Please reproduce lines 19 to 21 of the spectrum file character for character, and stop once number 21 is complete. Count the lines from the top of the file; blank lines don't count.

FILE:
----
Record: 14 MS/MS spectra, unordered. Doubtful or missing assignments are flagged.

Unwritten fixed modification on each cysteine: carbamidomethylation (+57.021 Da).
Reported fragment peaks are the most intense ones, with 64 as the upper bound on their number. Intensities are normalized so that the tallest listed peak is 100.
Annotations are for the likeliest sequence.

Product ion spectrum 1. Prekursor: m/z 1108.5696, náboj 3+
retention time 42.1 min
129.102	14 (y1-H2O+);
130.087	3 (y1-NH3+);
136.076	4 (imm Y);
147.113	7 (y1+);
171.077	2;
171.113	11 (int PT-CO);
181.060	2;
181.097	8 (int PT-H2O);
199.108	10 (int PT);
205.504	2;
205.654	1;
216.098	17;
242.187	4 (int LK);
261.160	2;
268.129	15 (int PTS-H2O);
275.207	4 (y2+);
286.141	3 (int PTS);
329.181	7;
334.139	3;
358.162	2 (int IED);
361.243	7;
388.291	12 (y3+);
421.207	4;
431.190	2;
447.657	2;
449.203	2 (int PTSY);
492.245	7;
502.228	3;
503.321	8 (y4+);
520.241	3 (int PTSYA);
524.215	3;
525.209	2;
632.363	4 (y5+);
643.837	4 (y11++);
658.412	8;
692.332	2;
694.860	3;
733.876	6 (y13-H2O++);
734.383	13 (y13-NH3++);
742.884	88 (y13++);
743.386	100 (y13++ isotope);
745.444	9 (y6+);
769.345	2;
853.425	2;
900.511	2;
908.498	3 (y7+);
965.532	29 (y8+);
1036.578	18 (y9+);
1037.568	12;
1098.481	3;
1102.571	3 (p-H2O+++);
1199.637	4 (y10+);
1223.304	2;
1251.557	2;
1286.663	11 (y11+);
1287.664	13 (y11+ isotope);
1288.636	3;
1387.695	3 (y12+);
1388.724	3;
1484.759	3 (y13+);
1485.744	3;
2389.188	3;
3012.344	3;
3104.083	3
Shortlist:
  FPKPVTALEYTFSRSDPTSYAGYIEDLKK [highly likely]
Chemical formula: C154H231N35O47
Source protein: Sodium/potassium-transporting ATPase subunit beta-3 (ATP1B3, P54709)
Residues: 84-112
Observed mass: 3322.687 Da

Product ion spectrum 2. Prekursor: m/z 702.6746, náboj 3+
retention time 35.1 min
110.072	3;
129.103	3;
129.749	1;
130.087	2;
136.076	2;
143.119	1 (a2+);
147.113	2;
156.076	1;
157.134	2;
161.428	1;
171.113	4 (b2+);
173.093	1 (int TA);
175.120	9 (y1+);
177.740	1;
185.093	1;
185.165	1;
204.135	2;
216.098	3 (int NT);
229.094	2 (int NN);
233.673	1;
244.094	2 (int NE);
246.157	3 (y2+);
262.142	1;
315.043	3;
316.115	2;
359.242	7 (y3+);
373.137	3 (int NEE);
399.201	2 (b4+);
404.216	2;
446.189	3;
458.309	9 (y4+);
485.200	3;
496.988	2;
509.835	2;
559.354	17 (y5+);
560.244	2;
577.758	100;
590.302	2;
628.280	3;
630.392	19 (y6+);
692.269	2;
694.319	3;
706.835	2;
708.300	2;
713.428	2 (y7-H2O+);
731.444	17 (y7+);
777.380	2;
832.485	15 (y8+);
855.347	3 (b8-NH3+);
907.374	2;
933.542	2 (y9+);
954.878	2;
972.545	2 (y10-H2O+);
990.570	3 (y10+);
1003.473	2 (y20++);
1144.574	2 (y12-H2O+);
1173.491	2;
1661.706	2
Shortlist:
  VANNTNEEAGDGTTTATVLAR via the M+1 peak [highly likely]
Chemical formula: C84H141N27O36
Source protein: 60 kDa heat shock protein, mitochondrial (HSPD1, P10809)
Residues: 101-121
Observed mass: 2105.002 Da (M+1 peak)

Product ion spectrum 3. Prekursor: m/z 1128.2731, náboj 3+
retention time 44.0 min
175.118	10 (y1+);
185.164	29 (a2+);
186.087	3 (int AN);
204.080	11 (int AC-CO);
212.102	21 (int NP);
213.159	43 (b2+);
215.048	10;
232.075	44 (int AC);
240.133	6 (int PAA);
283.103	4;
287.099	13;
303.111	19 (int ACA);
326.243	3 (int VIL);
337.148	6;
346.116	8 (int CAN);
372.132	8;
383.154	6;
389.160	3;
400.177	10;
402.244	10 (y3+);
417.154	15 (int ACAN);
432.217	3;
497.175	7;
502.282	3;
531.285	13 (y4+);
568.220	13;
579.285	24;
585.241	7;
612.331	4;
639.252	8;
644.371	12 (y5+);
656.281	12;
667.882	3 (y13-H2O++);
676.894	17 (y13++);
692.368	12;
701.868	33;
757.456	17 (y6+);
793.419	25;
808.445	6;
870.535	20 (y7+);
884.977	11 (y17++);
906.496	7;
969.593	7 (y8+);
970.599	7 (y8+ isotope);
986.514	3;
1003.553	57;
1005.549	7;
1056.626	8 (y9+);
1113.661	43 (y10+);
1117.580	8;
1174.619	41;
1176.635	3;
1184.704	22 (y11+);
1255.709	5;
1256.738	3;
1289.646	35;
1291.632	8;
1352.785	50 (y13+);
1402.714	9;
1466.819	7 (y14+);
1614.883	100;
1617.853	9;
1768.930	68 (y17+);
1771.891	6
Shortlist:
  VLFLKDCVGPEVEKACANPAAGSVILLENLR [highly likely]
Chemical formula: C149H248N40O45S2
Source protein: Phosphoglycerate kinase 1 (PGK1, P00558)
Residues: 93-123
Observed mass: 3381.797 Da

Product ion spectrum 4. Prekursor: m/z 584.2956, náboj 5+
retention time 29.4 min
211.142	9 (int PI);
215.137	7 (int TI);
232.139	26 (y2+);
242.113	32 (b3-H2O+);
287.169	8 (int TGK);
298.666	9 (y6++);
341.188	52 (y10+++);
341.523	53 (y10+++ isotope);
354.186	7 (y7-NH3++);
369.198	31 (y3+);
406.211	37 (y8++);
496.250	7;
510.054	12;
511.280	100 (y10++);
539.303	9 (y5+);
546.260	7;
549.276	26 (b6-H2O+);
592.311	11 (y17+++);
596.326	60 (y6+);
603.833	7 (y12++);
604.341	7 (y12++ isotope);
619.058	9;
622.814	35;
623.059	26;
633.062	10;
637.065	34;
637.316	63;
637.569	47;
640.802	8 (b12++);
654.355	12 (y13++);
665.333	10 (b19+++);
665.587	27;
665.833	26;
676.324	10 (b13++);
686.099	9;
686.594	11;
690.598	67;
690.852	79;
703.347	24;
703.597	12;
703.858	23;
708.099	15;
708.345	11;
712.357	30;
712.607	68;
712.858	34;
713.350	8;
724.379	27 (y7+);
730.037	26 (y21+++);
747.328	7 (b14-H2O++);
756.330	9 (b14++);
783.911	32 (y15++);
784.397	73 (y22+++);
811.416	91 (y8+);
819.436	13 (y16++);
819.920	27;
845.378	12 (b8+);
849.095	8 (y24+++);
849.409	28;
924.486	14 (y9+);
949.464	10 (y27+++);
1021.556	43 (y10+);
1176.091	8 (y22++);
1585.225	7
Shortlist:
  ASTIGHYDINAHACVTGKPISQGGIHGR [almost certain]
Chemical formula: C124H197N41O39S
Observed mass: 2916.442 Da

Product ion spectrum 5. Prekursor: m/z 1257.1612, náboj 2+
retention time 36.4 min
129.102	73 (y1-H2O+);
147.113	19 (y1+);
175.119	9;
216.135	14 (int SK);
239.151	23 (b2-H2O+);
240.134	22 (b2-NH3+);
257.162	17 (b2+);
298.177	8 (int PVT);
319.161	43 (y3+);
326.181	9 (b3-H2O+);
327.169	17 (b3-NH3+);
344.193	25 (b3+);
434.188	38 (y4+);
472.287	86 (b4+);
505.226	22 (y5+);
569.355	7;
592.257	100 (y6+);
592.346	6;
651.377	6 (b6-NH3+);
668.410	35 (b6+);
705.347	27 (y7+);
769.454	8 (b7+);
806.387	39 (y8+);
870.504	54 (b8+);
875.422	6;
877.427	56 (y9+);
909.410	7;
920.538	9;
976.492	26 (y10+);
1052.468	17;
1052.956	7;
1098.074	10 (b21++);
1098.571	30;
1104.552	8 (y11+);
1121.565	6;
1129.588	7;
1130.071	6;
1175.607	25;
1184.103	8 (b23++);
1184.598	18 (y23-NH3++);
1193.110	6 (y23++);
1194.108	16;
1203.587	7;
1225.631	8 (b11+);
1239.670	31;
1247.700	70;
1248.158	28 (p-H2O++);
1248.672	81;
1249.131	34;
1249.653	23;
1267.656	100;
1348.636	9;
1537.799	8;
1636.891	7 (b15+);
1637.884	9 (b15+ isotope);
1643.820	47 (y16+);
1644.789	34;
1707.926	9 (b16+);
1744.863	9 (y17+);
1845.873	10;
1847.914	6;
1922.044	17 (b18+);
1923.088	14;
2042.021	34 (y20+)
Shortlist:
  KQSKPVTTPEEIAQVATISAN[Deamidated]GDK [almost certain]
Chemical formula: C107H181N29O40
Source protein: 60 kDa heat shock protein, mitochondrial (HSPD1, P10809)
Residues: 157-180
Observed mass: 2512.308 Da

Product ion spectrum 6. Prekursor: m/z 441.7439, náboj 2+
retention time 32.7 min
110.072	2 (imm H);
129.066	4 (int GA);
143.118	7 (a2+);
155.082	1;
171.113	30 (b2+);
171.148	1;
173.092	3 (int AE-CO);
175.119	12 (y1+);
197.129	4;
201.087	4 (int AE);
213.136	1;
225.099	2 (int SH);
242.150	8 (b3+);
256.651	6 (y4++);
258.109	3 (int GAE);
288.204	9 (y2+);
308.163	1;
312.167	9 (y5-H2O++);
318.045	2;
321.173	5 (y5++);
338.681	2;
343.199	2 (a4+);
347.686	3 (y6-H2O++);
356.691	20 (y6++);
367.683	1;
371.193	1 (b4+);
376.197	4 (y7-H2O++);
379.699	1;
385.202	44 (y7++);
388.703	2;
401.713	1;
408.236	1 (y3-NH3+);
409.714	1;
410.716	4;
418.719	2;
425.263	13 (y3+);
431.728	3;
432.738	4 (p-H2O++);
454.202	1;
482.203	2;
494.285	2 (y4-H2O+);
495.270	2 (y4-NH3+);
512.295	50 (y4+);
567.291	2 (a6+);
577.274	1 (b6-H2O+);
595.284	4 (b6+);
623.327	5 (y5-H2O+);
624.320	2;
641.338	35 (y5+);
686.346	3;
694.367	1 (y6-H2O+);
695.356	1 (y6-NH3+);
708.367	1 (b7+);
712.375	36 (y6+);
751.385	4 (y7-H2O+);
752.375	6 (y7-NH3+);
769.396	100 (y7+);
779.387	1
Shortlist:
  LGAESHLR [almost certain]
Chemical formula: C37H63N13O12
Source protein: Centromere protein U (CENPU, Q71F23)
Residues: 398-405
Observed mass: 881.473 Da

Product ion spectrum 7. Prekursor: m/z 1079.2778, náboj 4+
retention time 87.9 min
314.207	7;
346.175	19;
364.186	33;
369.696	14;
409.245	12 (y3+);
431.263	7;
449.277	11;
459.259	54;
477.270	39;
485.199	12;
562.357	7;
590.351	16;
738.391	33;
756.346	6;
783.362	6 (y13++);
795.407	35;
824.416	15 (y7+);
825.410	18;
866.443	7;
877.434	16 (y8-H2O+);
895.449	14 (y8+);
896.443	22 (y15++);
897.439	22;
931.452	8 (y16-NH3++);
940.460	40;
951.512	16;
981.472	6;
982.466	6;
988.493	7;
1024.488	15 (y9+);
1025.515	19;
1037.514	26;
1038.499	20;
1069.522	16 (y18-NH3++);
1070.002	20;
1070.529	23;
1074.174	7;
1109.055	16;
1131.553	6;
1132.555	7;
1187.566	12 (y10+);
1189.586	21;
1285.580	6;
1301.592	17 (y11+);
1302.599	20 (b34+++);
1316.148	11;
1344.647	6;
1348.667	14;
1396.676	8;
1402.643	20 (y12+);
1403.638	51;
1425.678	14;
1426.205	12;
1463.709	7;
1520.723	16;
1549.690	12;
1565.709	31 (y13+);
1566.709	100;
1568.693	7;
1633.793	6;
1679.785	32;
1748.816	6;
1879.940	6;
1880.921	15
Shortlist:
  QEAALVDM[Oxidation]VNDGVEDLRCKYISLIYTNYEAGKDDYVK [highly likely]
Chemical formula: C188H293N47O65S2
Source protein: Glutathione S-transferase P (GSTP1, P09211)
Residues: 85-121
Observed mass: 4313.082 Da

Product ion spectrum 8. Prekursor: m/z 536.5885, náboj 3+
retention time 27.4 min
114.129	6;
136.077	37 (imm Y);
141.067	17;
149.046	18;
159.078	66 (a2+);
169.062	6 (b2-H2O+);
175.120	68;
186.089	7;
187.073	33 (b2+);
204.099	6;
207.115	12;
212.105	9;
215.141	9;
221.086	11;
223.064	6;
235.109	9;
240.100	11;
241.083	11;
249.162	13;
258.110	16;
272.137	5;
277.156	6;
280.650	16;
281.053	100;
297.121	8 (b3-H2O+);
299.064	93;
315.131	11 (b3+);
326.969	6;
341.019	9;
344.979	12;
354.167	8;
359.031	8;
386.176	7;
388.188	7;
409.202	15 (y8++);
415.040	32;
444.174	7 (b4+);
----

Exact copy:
242.187	4 (int LK);
261.160	2;
268.129	15 (int PTS-H2O);